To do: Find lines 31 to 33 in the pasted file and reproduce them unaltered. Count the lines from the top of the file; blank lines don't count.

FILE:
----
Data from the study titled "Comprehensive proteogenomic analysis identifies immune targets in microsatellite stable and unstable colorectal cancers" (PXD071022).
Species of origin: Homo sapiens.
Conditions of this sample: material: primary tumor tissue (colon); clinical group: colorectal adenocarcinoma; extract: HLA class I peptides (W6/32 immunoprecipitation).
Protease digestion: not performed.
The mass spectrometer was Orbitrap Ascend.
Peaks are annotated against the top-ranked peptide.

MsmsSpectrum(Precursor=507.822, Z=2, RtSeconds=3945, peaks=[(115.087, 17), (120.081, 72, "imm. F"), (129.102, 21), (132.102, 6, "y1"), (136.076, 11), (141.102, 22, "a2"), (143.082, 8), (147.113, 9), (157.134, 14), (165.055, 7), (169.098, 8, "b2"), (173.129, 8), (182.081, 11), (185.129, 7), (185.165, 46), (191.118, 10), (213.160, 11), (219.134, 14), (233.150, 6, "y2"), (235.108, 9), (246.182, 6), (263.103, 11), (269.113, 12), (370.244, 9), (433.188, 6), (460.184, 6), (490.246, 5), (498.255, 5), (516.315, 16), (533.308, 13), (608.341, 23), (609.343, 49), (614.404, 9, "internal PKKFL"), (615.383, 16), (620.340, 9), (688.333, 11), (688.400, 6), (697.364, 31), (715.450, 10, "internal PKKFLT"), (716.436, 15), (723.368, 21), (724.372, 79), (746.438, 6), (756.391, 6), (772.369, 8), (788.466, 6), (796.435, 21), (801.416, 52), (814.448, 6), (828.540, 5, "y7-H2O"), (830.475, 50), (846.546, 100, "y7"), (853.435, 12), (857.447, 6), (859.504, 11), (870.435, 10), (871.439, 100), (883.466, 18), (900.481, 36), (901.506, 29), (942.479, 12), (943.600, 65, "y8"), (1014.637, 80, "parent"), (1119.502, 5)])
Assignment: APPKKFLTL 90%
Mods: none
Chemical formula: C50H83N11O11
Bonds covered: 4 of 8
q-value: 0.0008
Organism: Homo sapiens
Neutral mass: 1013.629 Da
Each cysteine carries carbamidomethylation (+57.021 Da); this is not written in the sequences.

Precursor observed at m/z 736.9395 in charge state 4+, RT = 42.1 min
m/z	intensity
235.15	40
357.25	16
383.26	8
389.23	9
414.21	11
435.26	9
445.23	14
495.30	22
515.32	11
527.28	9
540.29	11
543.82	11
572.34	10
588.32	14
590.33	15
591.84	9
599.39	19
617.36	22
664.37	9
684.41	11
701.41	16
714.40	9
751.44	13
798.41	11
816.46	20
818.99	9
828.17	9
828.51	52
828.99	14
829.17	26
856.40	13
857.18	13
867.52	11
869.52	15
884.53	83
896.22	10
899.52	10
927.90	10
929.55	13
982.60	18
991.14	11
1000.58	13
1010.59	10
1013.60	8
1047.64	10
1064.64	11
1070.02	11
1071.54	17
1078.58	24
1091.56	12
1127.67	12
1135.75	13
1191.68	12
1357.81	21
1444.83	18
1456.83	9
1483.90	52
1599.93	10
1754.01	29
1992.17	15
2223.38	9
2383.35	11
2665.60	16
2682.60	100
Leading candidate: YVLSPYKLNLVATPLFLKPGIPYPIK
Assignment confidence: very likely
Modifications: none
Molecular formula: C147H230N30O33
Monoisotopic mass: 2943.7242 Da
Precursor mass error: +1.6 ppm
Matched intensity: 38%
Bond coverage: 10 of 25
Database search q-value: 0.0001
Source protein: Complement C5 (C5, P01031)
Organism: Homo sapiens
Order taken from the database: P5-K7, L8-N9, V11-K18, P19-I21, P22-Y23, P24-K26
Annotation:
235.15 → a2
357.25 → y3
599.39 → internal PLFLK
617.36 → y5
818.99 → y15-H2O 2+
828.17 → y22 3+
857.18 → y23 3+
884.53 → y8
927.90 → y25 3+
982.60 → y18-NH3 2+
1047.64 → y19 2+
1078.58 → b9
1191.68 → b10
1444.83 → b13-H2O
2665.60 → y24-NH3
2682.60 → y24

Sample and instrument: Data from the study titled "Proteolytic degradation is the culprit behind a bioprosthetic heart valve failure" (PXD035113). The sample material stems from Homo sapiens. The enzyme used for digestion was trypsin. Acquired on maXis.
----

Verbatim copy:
588.32	14
590.33	15
591.84	9